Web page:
State-of-the-Art Report on Precast Concrete Systems for Rapid Construction of Bridges

More extensive use of precast concrete components, which are fabricated off-site and then connected on-site, could allow bridges to be constructed more rapidly. The increased use of precast components in bridges also promises to increase work-zone safety and reduce environmental impacts for bridges that span waterways. This report discusses precast concrete systems that have been used for rapid bridge construction outside of Washington State and evaluates whether they are suitable for use within Western Washington. The report also identifies key features that are important for successful precast concrete system applications. Information on previously used systems was gathered through an extensive review of published literature. Washington State Department of Transportation design and construction engineers, precast concrete producers, and bridge contractors were also consulted to obtain their input on the positive and negative aspects of applied systems. Most applications have been used in areas of low seismic potential. By contrast, Western Washington is subject to strong earthquakes. Because precast systems contain connections, and connections are typically vulnerable to seismic loading, a qualitative evaluation of the expected seismic performance of each system was deemed necessary. The researchers identified four types of precast concrete superstructure systems: full-depth precast concrete panels, partial-depth precast concrete panels, prestressed concrete multibeam superstructures, and preconstructed composite units. The four systems appear to have acceptable seismic behavior, but there are concerns associated with constructability and durability. Precast concrete substructure systems have received much less attention than have superstructure systems. The use of precast substructure components can provide significant time savings by eliminating the time needed to erect formwork, tie steel, and cure concrete in the substructure. The success of the system depends strongly on the connections, which must have good seismic resistance, have tolerances that allow easy assembly, and be suitable for rapid construction.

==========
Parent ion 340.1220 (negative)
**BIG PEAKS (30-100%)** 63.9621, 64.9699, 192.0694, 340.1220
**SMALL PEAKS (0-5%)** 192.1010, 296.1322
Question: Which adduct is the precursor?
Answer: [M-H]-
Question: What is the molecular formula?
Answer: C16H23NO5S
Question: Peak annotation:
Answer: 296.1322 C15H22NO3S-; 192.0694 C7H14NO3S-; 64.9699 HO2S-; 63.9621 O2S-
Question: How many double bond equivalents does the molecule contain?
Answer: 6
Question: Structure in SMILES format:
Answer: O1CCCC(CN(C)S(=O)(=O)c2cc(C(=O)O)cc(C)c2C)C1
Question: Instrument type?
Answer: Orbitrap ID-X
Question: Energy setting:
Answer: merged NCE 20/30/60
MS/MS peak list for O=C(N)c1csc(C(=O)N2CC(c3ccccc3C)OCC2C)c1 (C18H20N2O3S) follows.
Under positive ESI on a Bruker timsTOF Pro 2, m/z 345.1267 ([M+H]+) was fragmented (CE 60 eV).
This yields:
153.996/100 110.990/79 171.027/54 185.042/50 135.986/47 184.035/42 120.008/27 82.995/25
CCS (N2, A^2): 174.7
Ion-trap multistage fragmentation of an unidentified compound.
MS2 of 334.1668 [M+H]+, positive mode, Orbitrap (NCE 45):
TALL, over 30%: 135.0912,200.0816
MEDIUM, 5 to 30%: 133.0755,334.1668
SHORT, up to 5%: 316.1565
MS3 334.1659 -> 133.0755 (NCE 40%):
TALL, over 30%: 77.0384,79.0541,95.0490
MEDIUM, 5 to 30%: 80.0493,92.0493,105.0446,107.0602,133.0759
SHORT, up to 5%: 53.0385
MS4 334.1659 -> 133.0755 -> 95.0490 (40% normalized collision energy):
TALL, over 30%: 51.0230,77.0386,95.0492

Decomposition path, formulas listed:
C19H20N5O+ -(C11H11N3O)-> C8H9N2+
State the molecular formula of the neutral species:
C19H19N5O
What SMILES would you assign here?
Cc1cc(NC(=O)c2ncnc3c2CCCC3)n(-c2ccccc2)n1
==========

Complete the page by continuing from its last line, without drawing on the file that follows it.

• Record URL:
  • Corporate Authors:

    Washington State Transportation Center

    University of Washington, 1107 NE 45th Street, Suite 535
    Seattle, WA  United States  98105

    Washington State Department of Transportation

    Transportation Building, 310 Maple Park Avenue SE, P.O. Box 47300
    Olympia, WA  United States  98504-7300

    Federal Highway Administration

    1200 New Jersey Avenue, SE
    Washington, DC  United States  20590
  • Authors:
    • Hieber, David G
    • Wacker, Jonathan M
    • Eberhard, Marc O
    • Stanton, John F
  • Publication Date: 2005-3


  • English

Media Info

  • Media Type: Print
  • Edition: Final Technical Report
  • Features: Appendices; Figures; Photos; References; Tables;
  • Pagination: 112p

Subject/Index Terms

Filing Info

  • Accession Number: 01000288
  • Record Type: Publication
  • Report/Paper Numbers: WA-RD 594.1
  • Contract Numbers: Agreement T2695, Task 53
  • Created Date: May 13 2005 2:45PM